The U.S. has a lot more in common these days with the struggling economies of Europe than we’d like to admit. High unemployment, stagnant growth and government debt that would take an entire year’s GDP to repay are all symptoms we share - symptoms of massively overloaded governments trying to meet the expanding expectations of our populations. For the U.S., at least, it wasn’t always so.
That a population’s prosperity should depend on the actions of its government is a peculiarly old-fashioned and decidedly un-American idea. The historical precedent goes back to the days of monarchs and warlords, the governments of their day, who claimed ownership of all of their society’s assets, controlled all of the wealth, and dispensed largesse as they saw fit.
The United States was founded on a different idea, that of sovereignty exercised by the people with our personal rights and freedoms carefully preserved by the Constitution. Of course, the exercise of individual sovereignty came with a concomitant responsibility: Self-reliance. The concepts of individual sovereignty and personal responsibility came eventually to Europe, but only in modest measure. The autocratic idea of the state as owner, director, and ultimate arbiter of economic decisions and the distribution of wealth still lingers there.
The collapsing governments of Europe, all socialist to one degree or another, are but the most benign examples of a failed ideology that has wreaked havoc around the world. The 20th Century should have taught us better. The Union of Soviet Socialist Republics, the National Socialists of Germany, the Italian Socialist Party and its step child, the Fascists, and, of course, the Communists in China all promised egalitarian utopias. Instead they all delivered human tragedy on a previously unimagined scale. Throw in the stultifying socialism of Nehru’s India, Castro’s Cuba and their imitators throughout the developing world, and you have a record of government intervention and failure that has cost hundreds of millions their lives and countless others the chance for a decent livelihood.
There is a better way, and it’s not the cronyism and rent-seeking regulatory state that have passed for capitalism and the free market in recent years in America. True economic freedom is based on the principles of individual empowerment, non-discrimination and free and open competition on a playing field untilted by government.
For 18 years, the Heritage Foundation has measured economic freedom around the world. No country gets capitalism or the free market completely right, but freer societies tend to share certain characteristics - and enjoy certain benefits as a result.
Freer societies protect private property. They control corruption. They balance their government budgets, or try to, and keep inflation under control. They regulate business and labor markets to promote competition and prevent abuse of employees or the environment, but avoid interference in the basic business decisions like hiring or investment that ultimately determine profit or loss. They open their markets internationally, improving productivity and lowering costs. They avoid subsidies and price controls, letting markets do what markets do best: Allocate resources efficiently.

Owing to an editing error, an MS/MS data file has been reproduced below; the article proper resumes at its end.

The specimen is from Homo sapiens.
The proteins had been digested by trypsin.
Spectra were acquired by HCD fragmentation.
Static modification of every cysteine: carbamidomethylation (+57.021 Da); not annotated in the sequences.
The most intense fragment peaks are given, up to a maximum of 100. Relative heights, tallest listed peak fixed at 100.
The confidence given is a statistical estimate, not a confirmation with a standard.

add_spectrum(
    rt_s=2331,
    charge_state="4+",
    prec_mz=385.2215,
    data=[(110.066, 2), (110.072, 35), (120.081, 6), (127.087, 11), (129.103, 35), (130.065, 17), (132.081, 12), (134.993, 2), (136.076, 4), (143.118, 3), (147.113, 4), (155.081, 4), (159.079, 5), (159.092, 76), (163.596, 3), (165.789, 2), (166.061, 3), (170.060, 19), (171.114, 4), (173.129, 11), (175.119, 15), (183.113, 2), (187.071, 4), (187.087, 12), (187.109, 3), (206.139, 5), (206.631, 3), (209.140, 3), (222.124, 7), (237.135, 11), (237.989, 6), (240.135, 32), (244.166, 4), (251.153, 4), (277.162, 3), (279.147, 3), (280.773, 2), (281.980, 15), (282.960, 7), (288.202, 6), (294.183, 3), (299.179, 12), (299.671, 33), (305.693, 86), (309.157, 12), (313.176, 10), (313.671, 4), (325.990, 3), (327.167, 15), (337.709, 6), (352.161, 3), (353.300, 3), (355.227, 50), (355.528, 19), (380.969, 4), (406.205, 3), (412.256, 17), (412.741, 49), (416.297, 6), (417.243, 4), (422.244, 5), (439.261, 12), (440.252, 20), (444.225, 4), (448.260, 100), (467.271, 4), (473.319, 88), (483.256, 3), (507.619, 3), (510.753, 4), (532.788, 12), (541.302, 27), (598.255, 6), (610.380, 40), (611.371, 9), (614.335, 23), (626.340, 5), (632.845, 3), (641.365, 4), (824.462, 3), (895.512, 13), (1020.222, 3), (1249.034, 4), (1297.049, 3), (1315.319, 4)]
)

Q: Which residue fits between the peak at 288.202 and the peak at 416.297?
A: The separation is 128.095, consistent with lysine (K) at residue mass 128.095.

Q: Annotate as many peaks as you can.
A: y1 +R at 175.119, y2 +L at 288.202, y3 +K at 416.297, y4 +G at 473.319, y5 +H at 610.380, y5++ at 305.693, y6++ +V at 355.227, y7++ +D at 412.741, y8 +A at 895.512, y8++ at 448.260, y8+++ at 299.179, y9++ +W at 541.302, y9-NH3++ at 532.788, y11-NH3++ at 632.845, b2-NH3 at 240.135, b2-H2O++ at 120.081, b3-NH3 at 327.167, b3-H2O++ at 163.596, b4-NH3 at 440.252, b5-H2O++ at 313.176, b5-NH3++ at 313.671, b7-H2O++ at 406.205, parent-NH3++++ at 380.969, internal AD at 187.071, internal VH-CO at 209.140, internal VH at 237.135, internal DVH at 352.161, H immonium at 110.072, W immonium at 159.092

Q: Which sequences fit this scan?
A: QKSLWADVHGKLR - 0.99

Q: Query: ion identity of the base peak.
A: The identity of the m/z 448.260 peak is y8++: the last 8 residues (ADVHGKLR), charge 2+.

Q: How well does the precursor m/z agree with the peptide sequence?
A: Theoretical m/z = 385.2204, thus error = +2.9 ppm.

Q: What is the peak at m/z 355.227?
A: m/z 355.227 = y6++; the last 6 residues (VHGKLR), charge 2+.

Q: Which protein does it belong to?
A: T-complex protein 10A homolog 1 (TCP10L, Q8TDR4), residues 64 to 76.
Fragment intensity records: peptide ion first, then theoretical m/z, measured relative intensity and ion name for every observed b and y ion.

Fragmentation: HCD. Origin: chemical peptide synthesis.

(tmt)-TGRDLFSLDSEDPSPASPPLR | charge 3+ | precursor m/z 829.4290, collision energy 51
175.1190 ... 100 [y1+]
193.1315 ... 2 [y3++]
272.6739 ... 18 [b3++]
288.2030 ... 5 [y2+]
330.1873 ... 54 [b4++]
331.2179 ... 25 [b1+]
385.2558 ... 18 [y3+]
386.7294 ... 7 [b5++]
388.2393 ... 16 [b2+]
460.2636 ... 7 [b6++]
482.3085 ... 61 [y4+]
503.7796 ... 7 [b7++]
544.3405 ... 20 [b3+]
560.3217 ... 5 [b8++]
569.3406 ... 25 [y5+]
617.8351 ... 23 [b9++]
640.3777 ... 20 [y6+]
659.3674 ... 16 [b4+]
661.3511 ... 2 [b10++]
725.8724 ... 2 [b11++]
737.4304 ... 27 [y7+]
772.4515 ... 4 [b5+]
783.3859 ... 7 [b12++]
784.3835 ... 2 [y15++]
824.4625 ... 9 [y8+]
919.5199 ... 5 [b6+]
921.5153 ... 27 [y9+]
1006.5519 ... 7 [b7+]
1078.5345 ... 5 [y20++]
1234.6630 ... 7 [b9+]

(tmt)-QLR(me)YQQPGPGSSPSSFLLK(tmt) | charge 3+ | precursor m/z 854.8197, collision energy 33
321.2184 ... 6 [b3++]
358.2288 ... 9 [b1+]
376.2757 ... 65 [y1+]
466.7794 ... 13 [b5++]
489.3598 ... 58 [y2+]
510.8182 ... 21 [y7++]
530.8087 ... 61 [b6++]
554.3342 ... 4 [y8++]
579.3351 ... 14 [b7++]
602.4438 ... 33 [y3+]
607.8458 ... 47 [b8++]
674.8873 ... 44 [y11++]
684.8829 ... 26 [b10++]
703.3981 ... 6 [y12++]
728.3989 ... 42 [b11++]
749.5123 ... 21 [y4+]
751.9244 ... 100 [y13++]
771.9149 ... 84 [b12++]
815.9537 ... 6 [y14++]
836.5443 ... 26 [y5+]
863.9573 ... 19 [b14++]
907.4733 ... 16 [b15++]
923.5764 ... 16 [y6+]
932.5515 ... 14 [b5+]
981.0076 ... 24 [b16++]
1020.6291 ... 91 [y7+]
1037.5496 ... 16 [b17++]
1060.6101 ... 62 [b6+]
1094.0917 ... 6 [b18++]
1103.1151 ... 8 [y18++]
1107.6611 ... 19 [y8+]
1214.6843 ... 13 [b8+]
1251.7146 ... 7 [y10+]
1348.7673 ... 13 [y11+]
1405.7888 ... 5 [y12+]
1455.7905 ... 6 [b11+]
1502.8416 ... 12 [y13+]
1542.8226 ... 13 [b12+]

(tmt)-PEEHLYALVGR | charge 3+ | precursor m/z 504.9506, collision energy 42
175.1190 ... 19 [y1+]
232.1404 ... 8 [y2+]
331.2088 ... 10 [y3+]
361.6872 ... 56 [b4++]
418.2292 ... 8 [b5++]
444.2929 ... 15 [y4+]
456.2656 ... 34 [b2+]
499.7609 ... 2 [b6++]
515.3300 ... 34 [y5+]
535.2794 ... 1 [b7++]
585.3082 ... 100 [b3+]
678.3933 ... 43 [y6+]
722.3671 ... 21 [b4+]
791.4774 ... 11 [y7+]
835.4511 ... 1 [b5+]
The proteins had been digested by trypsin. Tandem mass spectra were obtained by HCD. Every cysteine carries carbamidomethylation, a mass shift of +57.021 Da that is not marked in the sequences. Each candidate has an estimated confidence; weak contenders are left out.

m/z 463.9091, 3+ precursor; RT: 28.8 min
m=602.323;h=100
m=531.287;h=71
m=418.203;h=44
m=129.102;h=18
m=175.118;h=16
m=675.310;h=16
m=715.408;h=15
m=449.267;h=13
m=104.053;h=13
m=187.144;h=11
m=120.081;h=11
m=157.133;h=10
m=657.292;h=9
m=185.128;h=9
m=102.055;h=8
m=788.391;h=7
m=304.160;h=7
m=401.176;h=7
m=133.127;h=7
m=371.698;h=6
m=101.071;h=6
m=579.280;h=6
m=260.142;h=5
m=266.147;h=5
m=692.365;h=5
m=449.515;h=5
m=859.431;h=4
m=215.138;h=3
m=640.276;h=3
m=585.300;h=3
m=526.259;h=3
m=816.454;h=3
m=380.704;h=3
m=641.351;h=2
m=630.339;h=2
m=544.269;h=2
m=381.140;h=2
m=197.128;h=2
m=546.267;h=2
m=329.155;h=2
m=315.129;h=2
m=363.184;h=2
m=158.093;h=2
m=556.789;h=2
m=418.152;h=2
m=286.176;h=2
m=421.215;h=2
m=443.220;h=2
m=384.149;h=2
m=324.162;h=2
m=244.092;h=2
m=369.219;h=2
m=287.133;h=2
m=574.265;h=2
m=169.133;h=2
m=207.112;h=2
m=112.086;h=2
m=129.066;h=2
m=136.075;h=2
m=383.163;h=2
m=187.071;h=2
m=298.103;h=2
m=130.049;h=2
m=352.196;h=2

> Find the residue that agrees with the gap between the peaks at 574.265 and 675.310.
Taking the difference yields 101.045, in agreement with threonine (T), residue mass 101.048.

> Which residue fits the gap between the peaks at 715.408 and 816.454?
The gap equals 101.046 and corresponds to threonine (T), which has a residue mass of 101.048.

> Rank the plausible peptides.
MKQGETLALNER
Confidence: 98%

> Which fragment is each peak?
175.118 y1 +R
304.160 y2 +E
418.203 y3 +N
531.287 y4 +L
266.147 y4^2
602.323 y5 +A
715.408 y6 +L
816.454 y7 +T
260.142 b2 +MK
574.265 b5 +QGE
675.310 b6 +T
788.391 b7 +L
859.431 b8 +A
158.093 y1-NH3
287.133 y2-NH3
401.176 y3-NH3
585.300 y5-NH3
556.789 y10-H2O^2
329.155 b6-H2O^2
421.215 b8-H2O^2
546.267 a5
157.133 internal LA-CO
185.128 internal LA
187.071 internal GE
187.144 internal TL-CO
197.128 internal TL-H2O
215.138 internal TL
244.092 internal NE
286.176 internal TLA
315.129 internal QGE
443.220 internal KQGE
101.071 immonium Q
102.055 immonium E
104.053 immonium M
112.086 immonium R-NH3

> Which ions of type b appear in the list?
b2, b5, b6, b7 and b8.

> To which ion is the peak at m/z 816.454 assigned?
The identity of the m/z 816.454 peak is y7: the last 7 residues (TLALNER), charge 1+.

The benefits are huge. Freer societies are wealthier. They tend to have higher growth rates, and their citizens enjoy much higher incomes. They enjoy longer lives, better standards of health, and higher levels of education. They do a better job of protecting the environment, and benefit from lower levels of unemployment. They do a much better job of reducing poverty than countries that are less free.
Of course, there are exceptions to these general trends. Central planners are not always wrong, and countries may spurt ahead by exploiting comparative advantages in resource endowments or labor costs. But such gains are rarely sustainable. Overall, the evidence is clear. Societies that are more economically free enjoy, on average, far superior economic performance.
Within the U.S. economy, government has grown steadily in size and influence - a trend that has accelerated sharply over the last three years. Consequently, our economic freedom, as measured in the Index of Economic Freedom, has declined sharply. We no longer rank with the world’s freest economies. So far, we’ve avoided the kind of sovereign debt collapse that afflicts Europe’s debt-riddled welfare states, but the economic stagnation and high unemployment typical among them have arrived at our shores.
The United States still has time to act, to get our budget deficit under control, and to restore the economic freedom on which our prosperity was built. The United States was founded on a truly revolutionary idea - government of the people, by the people and for the people. As a champion of freedom, we have been exceptional, and as a free people we have excelled. To try to solve our current difficulties by emulating European statism is to abandon our identity as a nation, pushing us toward a societal structure whose rejection was at the core of the American revolution.Terry Miller is a senior fellow at The Heritage Foundation.
First appeared in CNN.com